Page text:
Love your work and share that love with others. Love your families and share that love with your communities. Love humanity and this rich, green planet. Love God and Universe by whatever name. And trust that if life is truly good and worthy of enhancement and extension, then so too must our ultimate suffering and death somehow be an essential and necessary part of that Good, even as we try to make it better. Be thankful for the food we are about to receive.
These spiritual verities with a better understanding of our evolutionary history and contemporary science will go a long way to preventing and mitigating existential threats in the twenty-first century. Science literacy for religions and religious literacy for science would help a lot in creating a world friendly to scientific, ecological, and humanistic values. We need to build transcending and transformational networks between the old-time religions and the new kinds of sciences, connections that will limit but also enrich the domains of each and humanity.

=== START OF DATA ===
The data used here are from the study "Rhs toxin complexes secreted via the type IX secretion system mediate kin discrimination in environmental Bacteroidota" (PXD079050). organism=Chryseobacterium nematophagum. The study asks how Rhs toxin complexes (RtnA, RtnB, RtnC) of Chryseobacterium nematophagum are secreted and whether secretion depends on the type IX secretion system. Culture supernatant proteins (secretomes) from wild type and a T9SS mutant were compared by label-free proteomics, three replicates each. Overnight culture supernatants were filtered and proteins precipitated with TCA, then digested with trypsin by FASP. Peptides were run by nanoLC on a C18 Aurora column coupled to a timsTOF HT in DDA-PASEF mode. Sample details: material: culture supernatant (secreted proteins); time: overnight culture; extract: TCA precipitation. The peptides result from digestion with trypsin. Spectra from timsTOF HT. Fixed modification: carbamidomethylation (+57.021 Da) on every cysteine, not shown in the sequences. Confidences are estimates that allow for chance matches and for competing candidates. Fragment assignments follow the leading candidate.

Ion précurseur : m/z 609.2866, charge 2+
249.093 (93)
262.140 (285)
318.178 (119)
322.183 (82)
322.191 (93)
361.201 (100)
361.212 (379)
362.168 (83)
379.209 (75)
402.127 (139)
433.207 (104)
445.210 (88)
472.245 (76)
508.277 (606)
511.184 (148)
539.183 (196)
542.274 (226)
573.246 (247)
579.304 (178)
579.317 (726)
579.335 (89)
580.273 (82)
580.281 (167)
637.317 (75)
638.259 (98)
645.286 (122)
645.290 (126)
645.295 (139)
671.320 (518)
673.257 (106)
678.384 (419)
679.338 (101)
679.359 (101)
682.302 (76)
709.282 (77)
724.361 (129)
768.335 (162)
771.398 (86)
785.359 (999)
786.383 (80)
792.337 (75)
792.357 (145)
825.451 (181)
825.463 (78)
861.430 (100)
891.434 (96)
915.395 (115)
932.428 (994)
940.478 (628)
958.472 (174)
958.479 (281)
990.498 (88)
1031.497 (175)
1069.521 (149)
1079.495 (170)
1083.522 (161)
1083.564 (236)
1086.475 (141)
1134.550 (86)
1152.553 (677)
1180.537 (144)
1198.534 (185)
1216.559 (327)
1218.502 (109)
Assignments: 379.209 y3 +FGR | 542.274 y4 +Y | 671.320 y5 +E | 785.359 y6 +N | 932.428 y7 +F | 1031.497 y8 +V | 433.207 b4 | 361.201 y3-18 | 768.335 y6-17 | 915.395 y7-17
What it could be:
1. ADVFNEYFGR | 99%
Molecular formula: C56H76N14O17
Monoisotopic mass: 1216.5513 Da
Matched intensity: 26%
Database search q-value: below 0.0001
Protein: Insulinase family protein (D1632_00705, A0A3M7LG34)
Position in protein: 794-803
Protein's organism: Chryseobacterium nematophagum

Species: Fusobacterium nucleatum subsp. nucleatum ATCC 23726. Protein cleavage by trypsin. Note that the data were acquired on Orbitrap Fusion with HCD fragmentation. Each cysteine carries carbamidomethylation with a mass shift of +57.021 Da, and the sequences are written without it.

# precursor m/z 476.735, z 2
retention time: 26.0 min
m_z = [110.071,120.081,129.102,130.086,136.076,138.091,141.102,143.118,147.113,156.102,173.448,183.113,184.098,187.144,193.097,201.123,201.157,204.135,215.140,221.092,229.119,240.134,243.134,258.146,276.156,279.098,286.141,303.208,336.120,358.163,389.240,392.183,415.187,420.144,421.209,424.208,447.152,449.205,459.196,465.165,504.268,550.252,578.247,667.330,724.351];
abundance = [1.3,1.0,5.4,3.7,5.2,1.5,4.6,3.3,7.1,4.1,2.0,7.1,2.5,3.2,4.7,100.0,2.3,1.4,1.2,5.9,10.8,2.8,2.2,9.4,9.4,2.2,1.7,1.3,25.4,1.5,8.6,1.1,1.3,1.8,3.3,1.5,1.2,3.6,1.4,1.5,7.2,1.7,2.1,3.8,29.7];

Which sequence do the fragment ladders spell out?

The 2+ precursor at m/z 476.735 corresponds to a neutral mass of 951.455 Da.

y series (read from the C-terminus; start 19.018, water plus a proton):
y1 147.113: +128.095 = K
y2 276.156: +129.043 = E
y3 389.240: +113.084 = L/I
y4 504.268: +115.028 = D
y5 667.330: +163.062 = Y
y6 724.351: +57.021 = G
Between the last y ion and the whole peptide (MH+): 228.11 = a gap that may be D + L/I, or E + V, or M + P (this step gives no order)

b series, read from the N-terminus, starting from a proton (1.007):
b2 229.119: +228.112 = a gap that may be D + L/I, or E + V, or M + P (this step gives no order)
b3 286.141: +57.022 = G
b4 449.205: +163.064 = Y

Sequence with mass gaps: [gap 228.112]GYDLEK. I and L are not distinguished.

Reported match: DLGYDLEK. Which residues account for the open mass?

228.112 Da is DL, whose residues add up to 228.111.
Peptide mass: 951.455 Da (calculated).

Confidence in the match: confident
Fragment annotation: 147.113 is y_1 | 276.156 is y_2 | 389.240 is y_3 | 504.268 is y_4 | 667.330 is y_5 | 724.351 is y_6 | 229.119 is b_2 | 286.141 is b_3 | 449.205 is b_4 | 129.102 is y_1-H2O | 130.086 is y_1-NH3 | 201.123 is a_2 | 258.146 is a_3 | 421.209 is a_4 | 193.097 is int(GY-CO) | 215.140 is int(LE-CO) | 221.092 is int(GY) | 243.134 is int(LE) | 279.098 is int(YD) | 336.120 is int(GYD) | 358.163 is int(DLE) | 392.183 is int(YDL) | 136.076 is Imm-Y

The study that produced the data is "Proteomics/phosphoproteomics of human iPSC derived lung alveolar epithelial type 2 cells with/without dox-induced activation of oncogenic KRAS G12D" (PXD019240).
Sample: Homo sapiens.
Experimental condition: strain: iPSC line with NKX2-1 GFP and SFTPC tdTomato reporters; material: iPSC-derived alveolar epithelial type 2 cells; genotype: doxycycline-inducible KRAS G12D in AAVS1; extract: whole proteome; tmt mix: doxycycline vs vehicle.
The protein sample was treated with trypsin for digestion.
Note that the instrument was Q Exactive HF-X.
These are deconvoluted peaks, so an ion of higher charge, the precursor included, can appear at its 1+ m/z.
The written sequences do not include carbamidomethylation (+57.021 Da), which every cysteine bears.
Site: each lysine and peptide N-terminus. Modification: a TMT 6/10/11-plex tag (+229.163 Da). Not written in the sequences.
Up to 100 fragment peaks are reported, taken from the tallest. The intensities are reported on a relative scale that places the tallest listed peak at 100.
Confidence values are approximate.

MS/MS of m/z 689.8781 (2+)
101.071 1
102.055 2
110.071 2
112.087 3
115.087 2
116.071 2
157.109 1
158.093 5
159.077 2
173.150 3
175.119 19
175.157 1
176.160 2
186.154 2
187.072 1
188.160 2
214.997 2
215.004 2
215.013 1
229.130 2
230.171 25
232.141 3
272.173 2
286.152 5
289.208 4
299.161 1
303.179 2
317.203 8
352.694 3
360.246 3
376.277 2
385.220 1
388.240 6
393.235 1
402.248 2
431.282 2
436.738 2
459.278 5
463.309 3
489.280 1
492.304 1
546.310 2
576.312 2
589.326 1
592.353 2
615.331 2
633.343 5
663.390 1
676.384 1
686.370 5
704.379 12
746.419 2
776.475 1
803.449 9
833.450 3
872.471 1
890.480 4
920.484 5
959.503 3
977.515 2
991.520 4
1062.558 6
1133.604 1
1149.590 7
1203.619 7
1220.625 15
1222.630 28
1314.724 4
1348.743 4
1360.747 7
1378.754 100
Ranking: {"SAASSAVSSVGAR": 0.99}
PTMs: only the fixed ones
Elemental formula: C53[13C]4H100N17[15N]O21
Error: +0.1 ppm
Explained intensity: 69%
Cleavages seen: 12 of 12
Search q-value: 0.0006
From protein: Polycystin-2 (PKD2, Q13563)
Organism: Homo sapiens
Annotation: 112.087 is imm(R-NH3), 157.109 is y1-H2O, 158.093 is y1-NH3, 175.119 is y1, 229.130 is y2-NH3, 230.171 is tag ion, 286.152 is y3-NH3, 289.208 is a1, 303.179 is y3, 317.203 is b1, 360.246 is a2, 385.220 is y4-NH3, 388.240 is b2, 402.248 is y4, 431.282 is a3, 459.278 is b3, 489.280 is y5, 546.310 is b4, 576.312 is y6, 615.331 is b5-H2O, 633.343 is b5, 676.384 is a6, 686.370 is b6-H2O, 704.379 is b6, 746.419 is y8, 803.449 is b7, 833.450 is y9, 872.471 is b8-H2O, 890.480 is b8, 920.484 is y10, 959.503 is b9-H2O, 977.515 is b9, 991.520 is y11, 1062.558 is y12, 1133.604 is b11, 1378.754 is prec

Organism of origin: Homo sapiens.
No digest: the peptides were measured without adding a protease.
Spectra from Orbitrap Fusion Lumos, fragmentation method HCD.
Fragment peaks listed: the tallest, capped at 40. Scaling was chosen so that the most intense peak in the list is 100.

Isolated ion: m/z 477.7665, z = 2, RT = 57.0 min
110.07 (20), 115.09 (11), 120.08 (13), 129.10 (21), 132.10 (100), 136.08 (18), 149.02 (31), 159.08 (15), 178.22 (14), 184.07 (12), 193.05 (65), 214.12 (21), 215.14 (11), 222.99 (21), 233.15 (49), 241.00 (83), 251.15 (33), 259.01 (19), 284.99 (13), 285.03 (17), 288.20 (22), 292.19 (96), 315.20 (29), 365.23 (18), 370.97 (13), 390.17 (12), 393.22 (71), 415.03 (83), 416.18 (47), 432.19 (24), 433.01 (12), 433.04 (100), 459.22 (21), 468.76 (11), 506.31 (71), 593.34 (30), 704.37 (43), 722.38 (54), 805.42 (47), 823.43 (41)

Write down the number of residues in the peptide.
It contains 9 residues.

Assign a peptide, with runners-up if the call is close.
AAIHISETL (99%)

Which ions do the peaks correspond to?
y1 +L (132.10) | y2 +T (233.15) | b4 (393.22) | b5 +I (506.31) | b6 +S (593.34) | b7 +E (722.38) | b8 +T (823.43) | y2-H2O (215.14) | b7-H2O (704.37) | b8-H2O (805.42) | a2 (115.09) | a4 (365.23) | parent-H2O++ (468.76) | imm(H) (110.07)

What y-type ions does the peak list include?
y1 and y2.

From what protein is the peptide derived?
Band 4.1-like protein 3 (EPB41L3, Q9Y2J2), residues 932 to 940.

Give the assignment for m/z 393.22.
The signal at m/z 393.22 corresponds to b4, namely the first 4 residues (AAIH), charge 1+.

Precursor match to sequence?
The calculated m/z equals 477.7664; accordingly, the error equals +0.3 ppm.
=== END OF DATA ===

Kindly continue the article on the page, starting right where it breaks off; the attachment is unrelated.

As I watch my 87 year-old mother lose almost all short-term memory and my 90 year-old stepfather slip into the deep forgetfulness of Alzheimer’s, I can only hope that medical science will improve and possibly cure these diseases, such that other families need not suffer in this way. My brother and I installed an iMac in their nursing home upon which we run a continuous stream of family photos to remind them of who they are and where they come from. Dad is too far gone now; but Mom’s favorite activity is to look at the random photos of her remarkable life for hours upon hours on the computer, instead of vegetating in front of the inane television. We have taken away the keyboard and mouse and run her computer remotely, dropping in now and then from afar to video conference with her. Some simple technology, unavailable even a decade ago, has made the end of her life and our involvement in that process so much better. And through the technology, we are able to participate in a different kind of singularity, the generational and generative relationship between aging parents, adult children, grandchildren, and great grandchildren. Our real hope for the future lies in a better appreciation of these intimate and embodied relationships – relationships that we now understand to also be microcosmic, mesocosmic, and macrocosmic. This is the realized Singularity and you don’t need to wait.